"She is definitely going to be missed," Rep. Marsha Blackburn says
The legendary basketball coach from Tennessee died Tuesday after a long battle with Alzheimer's disease
Tennessee Rep. Marsha Blackburn said Tuesday that the late Pat Summitt, the winningest college basketball coach in NCAA history, was a role model for women and will be missed.
“She is definitely going to be missed,” she said on Fox News. “Pat Summitt was such a role model for young women. And I appreciated so much the fact that she continued to be supportive of young women.”
The legendary basketball coach from Tennessee died Tuesday after a long battle with Alzheimer’s disease, according to a statement from her son. She was a D-1 basketball coach in the NCAA, and her son said she was “a hero and a mentor” to all around her.
The White House released a statement from President Barack Obama that said, “Nobody walked off a college basketball court victorious more times than Tennessee’s Pat Summitt.”
Obama, who presented her with the Presidential Medal of Freedom in 2012, said in the statement that her legacy will carry with her winning streak and her 100% graduate rate among her players.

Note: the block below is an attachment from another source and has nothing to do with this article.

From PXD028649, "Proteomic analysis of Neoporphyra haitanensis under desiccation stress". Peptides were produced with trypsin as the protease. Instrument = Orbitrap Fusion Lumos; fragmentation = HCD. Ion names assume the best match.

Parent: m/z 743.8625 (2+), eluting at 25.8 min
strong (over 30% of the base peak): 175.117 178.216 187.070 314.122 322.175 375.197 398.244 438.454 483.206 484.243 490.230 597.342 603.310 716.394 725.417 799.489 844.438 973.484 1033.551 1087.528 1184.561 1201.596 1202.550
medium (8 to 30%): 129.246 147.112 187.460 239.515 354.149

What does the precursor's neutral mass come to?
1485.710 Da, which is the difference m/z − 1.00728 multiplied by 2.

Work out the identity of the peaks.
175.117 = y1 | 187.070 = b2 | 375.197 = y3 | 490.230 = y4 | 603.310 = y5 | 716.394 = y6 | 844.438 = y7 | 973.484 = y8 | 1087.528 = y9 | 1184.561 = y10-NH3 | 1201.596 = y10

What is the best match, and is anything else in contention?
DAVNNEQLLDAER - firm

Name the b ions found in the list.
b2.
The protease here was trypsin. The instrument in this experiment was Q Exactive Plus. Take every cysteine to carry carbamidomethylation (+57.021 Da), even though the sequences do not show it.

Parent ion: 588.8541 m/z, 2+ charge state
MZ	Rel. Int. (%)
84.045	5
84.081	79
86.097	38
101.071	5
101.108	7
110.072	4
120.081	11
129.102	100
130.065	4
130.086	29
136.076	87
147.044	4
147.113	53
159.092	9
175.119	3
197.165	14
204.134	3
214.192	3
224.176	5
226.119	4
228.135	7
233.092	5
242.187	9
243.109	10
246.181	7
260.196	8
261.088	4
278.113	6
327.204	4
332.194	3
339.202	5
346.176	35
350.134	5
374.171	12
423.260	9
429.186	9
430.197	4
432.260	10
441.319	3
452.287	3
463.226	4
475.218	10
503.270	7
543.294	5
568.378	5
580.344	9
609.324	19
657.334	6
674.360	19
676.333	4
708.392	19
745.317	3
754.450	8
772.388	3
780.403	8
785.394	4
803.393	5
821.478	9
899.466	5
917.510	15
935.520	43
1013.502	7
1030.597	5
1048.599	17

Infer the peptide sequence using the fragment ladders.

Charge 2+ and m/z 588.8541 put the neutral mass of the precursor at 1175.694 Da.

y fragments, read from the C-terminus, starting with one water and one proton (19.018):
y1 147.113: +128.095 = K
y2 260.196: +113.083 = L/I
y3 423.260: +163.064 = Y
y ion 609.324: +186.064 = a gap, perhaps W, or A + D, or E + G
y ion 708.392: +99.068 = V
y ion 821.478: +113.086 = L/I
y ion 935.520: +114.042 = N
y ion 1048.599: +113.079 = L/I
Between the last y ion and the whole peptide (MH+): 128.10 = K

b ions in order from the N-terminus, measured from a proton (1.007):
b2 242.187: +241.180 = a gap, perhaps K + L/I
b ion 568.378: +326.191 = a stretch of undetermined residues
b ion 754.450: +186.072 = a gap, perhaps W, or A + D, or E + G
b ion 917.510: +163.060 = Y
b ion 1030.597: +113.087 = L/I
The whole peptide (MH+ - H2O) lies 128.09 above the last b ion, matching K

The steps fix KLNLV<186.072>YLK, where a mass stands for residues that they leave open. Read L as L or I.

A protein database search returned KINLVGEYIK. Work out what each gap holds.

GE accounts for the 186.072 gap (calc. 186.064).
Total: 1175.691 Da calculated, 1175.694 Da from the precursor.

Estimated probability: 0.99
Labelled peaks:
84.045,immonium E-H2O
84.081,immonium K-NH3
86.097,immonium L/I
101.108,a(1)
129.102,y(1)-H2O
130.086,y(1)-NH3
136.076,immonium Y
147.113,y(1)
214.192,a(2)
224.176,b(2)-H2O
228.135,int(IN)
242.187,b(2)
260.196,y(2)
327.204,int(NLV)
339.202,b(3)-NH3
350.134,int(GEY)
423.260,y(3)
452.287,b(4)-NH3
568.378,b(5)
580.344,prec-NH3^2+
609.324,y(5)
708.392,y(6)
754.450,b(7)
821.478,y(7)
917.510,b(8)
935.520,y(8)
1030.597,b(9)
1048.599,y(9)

“Her legacy, however, is measured much more by the generations of young women and men who admired Pat’s intense competitiveness and character, and as a result found in themselves the confidence to practice hard, play harder, and live with courage on and off the court,” the statement read.
Tennessee Gov. Bill Haslam tweeted a link video on Summit he recorded, writing “We have lost one of the greatest Tennesseans of all time.”
“It’s not an exaggeration at all to say that Pat changed the lives of so many people,” he said in the video. “Some of us in a direct way, but everybody in a way of having this vision for what it looked like to be focused on your mission, but again to remember that there’s a bigger picture going on that was way beyond winning basketball games.”
Tennessee Sen. Lamar Alexander said Summitt was a dedicated Tennessean who cared about her community.
“It’s hard for people outside Tennessee to understand just how much Pat Summitt became a part of the lives of so many citizens in our state,” he said in a statement. “Pat did far more than win eight national championships: She changed the lives of the young women she coached, she showed us the measure of a real champion and her fight against Alzheimer’s set an example for us all.”
And Tennessee Sen. Bob Corker tweeted that he was “deeply saddened” by the news of Summit’s death.
“Basketball has lost a legend, and Tennessee has lost one of its most beloved daughters,” Corker said in a statement.
Summit was the coach of the University of Tennessee women’s basketball team before Alzheimer’s disease forced her early retirement in 2012. She won eight NCAA titles.
CNN’s Naomi Lim contributed to this report.